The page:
SharePoint Server On-premises Automated Patching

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This SharePoint patching guidance defines the logical installation and configuration of SharePoint 2013/16/19 Cumulative Updates, Service Packs and Security Updates.

Introduction

Patching SharePoint can be a time intensive and tedious process. In an effort to reduce the installation time, a series of procedures have been developed to reduce the effort required for pre-patching, patching, and post-patching steps. Each procedure and script described in this guide are designed to be followed in a serial manner.

These steps personally helped me reduce the manual time it took to patch a single SharePoint 2013 Server farm from over 40 hours all the way down to roughly four!

NOTE: The SharePoint patching guidance provided in this document is designed to streamline the patching process and allow for as much automation as typically possible within the common security constraints that many customers share.

This document includes best practices that have been accumulated from years of supporting large enterprise SharePoint environments. Microsoft has published additional SharePoint patching automation guidance that extends beyond this document’s guidance scope. This additional patching automation guidance includes automation and centralized control using remote PowerShell, credential passing for remote sessions, and other procedures. This guidance can be accessed via the following link.

Automated Patch Reference Guide (by Joseph Rodgers, Microsoft PFE)

Additionally, all the scripts can be downloaded here as well:

Purpose

Many enterprise customers operating SharePoint maintain a policy of ensuring Cumulative Updates (CU) are always kept a month behind the latest release version. This decision is due to issues and bugs that a premature CU installation can cause in the environment with the 3rd party products.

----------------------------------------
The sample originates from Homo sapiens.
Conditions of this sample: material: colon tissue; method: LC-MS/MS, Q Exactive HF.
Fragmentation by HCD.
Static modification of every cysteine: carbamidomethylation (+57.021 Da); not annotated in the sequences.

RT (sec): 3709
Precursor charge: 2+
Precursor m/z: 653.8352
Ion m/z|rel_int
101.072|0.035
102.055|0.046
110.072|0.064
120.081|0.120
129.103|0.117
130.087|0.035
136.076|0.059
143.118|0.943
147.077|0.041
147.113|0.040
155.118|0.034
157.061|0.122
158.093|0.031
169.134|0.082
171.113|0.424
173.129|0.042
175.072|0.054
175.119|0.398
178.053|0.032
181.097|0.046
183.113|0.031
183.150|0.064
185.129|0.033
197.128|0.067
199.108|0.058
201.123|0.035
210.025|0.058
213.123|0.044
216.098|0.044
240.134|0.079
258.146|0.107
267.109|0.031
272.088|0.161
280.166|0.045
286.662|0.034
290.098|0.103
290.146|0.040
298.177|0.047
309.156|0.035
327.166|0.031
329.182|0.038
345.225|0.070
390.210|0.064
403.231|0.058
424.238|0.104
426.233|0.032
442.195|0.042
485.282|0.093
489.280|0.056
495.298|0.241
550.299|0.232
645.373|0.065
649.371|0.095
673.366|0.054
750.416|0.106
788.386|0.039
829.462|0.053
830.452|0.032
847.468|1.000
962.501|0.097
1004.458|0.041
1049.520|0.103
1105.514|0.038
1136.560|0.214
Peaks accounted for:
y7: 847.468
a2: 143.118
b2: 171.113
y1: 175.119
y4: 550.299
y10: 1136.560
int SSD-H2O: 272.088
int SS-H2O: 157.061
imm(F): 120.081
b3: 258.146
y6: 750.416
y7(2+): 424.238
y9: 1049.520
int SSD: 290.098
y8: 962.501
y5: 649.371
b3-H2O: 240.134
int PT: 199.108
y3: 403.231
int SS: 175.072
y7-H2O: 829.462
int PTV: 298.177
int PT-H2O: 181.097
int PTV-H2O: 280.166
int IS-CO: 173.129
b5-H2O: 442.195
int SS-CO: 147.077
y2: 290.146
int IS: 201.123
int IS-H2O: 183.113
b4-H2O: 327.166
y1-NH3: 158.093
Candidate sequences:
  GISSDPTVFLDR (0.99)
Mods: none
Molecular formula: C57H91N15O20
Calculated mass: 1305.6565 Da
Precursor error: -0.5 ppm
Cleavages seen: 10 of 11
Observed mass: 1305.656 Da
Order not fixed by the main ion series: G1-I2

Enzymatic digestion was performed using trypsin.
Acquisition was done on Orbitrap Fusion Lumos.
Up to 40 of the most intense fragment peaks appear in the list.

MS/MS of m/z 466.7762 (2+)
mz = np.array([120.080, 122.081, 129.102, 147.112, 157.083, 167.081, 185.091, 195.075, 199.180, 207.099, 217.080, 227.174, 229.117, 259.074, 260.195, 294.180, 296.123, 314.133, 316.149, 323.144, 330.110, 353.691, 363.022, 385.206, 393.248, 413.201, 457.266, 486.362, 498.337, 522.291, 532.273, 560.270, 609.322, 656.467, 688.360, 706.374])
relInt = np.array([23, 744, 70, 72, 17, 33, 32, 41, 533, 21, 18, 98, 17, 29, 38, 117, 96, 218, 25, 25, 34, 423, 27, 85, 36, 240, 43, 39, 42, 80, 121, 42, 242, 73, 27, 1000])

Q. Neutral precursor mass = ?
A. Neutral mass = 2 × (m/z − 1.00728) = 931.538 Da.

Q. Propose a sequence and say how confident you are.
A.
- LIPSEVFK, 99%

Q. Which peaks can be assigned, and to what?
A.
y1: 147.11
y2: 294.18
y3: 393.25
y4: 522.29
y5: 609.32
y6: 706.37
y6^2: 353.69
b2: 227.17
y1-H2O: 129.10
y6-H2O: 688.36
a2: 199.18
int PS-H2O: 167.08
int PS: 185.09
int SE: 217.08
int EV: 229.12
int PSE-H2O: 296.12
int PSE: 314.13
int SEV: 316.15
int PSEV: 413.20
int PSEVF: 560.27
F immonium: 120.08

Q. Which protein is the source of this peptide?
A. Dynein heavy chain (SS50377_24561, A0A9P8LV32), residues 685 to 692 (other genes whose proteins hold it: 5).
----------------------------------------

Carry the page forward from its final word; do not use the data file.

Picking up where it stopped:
SharePoint CU patching is recommended to remaining at least one month behind the most current release CU patch. This approach to patching is the recommended best practice since there may be CU regressions and rereleases that could impact the support and stability of the SharePoint environments. Supportability between SharePoint and all third party applications is imperative by remaining at least one CU release behind the current release significantly decreases the chance of any issues arising.

If there are SharePoint security updates contained within the CU that are required to be installed, those can be individually installed on each SharePoint server.

Patching procedures

The SharePoint patching procedures are split between three separate categories:

  • Pre-Patching
  • Patching
  • Post-Patching

Pre-Patching procedures

Prior to any SharePoint maintenance that involves installing security updates, cumulative updates, service packs, or any other task that will modify the databases, it is recommended to execute the following pre patching procedures.

1. Verify that Windows and SQL updates have been applied

It is important to verify Windows and SQL updates have been applied prior to patching the SharePoint environment.

NOTE: Windows and SQL updates should always occur prior to installing SharePoint updates.

This helps ensure service continuity as security and features updates are applied.

CRITICAL: SharePoint updates are integrated with the Windows updates and should not be advertised to any SharePoint server. Administrators must verify that no SharePoint servers have been pushed SharePoint updates during Windows and SQL patching.

2. Verify downtime notifications are coordinated

It is important to verify that application downtime notifications are sent to the necessary parties prior to patching the SharePoint environment since service outages will occur.

3. Deploy maintenance banner to SharePoint sites

For environments that have active users, it’s recommended to add a maintenance banner to notify of an upcoming outage due to maintenance. The “Set_MaintenanceModeNotifications.ps1” script will query all content databases and set a maintenance message to an entire farm at the Content database level. Ensure that the proper timezone is considered for the environment.

Script Parameters:

$MaintenanceWindow.MaintenanceEndDate    = “09/15/2019 11:59:00 PM”

$MaintenanceWindow.MaintenanceStartDate  = “09/10/2019 12:00:00 AM”

$MaintenanceWindow.NotificationEndDate   = “09/15/2019 11:59:00 AM”

$MaintenanceWindow.NotificationStartDate = “09/10/2019 08:00:00 AM”